A virtuoso contrarian at a time when America badly needed to be slapped out of its trippy revolutionary reverie, the signs of his eventual crack up were clear by the time he offered his pen to the Oxfordian cause. (The denial of Shakespeare’s authorship against overwhelming evidence is often a good sign that a contrarian has slipped the leash of sense.) After his relatively benign foray into the authorship question, Sobran began dipping his toe in hotter water.
In 1992, his boss and whilom friend felt compelled to address his increasingly lurid obsession with Zionism. In In Search of Antisemitism, Buckley concluded, unconvincingly, that Sobran’s columns in a small Catholic journal were at least “contextually anti-Semitic.” If there were any doubt, Sobran soon shrugged off his contextual cover. Within a few years he was addressing Holocaust denialist conferences, the ultimate perversion of the contrarian impulse.
Sobran is a contrarian cautionary tale.
Oh yes. And there are so many contemporary examples. For instance: How many people do you know, personally, who were cracked by COVID contrarianism? More Anglin:
[T]he idea is that people with extreme and unpopular ideas of one kind are susceptible to extreme and unpopular ideas of other kinds. . . .
It does seem that you can get so used to being on the other side of common opinion that it weakens your ability to differentiate between being right and in the minority and believing that you are right because you are in the minority. The fact that almost everything you read and everyone you talk to tells you that you’re crazy ceases to give you pause—worse, it confirms that you are on the right path. . . .
Reasoned opposition to mainstream elite opinion can easily morph into reflexive opposition, and from there into blind opposition. One day you are standing up for the benefits of the nuclear family and defending the importance of cultural tradition and the next you are proclaiming that you are “at peace with” a 21st century led by the Chinese Communist Party and burnishing the silver lining of a genocidal regime. We also saw this during the recent pandemic, when some people began by raising reasonable questions about public restrictions and vaccinations and ended up in a fever dream of ALL CAPS TWEETS ABOUT NUREMBERG TRIALS.
Also: I found this Anglin piece courtesy of my buddy Damian Penny, who also highlighted this tweet from the New Hampshire Libertarian Party, which is a near perfect example of the libertarian-to-fascist pipeline:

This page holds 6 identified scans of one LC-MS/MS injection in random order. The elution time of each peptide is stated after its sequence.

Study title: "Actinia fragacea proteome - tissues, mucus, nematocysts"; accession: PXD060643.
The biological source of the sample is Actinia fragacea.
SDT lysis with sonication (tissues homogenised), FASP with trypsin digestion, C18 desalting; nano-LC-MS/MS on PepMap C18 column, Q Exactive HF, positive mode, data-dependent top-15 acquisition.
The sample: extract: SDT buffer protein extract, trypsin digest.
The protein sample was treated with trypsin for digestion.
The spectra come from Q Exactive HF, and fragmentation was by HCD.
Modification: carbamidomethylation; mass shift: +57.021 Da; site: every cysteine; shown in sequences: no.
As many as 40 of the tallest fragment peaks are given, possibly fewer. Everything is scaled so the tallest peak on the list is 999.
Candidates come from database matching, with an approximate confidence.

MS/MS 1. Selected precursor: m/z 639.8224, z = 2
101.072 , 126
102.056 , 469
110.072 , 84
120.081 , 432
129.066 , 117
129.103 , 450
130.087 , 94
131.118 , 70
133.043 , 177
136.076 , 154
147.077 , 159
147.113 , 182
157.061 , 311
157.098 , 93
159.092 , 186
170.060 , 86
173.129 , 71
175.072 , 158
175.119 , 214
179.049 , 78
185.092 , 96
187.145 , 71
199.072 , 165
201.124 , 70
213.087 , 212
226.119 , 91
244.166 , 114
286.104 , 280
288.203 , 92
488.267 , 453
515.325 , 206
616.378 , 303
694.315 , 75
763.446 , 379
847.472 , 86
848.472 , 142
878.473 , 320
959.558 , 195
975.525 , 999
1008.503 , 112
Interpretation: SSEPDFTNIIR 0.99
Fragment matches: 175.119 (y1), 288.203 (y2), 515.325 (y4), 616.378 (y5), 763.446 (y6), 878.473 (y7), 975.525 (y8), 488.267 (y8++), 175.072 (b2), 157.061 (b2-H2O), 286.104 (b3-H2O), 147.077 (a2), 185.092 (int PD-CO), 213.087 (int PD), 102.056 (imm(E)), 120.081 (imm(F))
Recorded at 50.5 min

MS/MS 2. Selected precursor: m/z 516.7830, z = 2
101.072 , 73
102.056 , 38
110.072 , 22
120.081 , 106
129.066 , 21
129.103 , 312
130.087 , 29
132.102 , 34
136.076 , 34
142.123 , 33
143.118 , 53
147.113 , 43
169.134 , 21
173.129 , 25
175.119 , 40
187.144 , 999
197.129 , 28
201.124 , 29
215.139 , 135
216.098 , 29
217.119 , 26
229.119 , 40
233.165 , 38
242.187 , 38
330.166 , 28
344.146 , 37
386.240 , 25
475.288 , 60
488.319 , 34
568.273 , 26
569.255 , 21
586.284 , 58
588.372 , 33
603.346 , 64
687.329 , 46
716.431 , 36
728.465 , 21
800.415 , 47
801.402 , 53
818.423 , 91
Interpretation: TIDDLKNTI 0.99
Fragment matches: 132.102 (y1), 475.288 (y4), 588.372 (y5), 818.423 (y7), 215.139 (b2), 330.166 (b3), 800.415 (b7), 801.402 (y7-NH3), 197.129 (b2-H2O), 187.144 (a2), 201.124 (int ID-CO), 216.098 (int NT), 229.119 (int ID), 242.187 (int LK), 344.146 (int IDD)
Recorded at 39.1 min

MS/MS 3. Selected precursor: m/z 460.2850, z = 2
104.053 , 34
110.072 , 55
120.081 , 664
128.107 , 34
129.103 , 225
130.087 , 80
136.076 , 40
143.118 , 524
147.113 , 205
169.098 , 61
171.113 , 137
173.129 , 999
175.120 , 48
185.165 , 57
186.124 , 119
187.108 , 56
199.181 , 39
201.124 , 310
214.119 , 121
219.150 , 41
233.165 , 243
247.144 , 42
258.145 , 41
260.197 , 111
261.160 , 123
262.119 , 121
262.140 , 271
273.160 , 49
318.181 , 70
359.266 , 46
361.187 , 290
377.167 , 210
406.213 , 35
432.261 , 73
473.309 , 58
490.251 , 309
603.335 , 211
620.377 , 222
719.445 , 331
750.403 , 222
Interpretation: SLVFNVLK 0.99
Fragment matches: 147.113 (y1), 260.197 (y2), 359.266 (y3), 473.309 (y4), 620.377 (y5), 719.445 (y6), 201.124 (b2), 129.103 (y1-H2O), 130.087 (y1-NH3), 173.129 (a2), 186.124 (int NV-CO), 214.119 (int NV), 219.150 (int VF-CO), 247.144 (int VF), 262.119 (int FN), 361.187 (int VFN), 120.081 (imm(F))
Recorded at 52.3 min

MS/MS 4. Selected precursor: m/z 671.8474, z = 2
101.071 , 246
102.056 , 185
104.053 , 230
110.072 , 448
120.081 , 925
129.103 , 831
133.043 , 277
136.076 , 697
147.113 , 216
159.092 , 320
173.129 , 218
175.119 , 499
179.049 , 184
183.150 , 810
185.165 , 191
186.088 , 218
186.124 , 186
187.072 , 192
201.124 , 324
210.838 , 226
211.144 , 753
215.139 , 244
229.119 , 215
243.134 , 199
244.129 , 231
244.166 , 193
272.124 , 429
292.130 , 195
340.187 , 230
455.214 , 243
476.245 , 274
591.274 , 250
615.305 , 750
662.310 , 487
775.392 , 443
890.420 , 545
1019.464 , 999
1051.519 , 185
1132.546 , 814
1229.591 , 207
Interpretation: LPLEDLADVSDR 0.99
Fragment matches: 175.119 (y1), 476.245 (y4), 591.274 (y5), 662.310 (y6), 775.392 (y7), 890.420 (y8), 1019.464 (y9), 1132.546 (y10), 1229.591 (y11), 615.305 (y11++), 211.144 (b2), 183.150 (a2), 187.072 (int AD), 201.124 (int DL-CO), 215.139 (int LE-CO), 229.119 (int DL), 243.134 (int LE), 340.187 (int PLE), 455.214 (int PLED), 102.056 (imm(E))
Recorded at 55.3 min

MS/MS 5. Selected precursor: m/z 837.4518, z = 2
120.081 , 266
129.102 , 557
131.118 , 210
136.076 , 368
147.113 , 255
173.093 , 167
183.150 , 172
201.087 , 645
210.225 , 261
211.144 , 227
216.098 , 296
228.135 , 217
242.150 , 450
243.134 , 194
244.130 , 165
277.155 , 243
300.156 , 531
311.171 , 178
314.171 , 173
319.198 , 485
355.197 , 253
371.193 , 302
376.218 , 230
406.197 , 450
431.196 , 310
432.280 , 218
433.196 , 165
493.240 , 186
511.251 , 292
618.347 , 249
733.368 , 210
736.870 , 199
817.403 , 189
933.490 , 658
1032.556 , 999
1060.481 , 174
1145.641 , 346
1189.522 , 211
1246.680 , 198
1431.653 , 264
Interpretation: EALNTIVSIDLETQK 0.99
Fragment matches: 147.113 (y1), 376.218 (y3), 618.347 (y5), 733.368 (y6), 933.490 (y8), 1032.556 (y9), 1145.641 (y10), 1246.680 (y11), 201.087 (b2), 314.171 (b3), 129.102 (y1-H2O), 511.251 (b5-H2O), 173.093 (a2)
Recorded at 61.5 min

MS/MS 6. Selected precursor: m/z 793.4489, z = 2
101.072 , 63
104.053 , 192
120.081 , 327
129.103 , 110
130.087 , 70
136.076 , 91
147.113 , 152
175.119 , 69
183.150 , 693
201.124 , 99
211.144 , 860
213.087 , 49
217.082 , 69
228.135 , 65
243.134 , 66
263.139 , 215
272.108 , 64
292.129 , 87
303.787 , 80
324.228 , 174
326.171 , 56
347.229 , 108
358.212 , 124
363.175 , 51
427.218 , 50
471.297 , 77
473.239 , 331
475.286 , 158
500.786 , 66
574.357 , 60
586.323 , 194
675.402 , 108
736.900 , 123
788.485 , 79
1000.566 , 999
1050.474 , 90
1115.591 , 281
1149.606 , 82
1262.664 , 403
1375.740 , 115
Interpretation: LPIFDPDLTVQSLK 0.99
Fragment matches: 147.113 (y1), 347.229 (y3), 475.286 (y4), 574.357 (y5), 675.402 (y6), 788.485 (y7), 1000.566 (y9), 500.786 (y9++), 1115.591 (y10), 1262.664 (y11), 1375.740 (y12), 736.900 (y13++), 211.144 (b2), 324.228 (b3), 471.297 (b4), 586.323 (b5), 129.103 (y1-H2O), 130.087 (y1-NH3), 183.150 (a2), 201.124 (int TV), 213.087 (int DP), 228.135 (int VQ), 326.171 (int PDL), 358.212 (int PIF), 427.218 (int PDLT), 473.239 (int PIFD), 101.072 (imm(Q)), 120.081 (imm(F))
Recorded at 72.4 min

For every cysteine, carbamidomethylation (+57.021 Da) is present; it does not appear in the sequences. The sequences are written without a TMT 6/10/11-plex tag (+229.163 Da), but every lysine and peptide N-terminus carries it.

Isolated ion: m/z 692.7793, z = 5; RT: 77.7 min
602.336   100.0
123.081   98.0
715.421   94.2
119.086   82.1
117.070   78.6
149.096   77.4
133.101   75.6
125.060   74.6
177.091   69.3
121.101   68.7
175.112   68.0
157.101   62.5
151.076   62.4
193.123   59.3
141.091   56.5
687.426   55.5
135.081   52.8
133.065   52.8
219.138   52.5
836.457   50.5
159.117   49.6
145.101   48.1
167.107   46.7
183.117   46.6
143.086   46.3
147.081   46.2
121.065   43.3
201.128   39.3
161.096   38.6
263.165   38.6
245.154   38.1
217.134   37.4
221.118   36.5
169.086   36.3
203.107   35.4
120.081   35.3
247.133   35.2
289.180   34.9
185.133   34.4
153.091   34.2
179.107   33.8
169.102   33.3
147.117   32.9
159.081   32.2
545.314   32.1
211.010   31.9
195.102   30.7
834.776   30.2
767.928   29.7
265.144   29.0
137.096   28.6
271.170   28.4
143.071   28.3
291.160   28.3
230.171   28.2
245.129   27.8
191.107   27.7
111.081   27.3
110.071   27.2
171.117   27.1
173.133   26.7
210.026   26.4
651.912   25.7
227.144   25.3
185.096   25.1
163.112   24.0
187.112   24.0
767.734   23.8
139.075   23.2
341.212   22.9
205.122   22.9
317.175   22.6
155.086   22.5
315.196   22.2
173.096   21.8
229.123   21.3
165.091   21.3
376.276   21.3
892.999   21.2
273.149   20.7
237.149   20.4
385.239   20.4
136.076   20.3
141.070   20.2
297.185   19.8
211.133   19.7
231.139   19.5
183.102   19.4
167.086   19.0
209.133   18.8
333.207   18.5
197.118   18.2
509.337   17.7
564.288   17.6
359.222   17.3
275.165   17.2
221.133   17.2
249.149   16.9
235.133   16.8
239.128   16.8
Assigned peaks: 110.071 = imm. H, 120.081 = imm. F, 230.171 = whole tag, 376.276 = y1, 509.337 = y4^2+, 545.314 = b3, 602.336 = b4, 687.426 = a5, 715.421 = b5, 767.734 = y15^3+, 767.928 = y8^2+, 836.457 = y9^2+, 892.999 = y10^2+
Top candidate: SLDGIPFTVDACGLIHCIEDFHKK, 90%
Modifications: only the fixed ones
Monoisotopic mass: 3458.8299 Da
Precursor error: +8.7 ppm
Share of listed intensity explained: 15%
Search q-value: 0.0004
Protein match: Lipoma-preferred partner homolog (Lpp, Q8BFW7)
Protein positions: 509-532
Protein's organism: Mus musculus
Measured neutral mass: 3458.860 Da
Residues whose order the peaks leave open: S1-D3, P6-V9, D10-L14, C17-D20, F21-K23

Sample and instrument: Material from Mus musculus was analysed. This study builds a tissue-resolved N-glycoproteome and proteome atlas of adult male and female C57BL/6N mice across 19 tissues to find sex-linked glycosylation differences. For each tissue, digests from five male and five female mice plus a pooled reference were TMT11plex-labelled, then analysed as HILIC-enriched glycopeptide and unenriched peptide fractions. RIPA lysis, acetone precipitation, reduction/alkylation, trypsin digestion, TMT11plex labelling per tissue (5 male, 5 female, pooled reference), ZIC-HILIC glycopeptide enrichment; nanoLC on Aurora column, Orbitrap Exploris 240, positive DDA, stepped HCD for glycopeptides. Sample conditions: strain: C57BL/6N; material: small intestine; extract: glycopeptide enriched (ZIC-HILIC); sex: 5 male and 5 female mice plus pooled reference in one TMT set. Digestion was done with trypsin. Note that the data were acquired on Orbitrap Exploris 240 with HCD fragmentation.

Subscribe to Damian’s newsletter, too It’s part of my daily reading and I get a lot of value from it.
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Hey Chris, thanks for the “high tech” answer to the Twitter problem. Your no insight answer is a bust. The problem is Twitter not a forgotten password. Cheer up pal!
I don’t know anything about Dennis Pratt or the people running the New Hampshire Libertarian party. I do know that there are a few libertarians who have the notion, absurd for those who believes in liberty and individual rights, that things would have been better if the Confederacy had won the Civil War. The idea usually is that since the present federal government is too large, too powerful, and too hostile to freedom, and since the union Lincoln saved has become that federal government, a confederate victory would have prevented that development. (They sometimes also throw in some complaints about Lincoln’s alleged overly harsh behavior toward the traitors.) The first error here is that the conclusion does not follow from the premises. No one can know what a confederate victory would have meant for the future development of government in a defeated or stalemated Union. The second and far worse error is that even if the conclusion were to be accepted, it would be irrelevant to the question of who was right and who was wrong in the Civil War. The confederates rebelled to preserve slavery and said so at the time. The Union was right and the Confederacy was profoundly, inexcusably wrong. It would be charitable to say that the self-labeled libertarians who do not see this are only confused, thoughtless and/or poorly informed about history. A less charitable but fair reaction would be skepticism of their understanding of and commitment to liberty and at least questions about their ideas on race.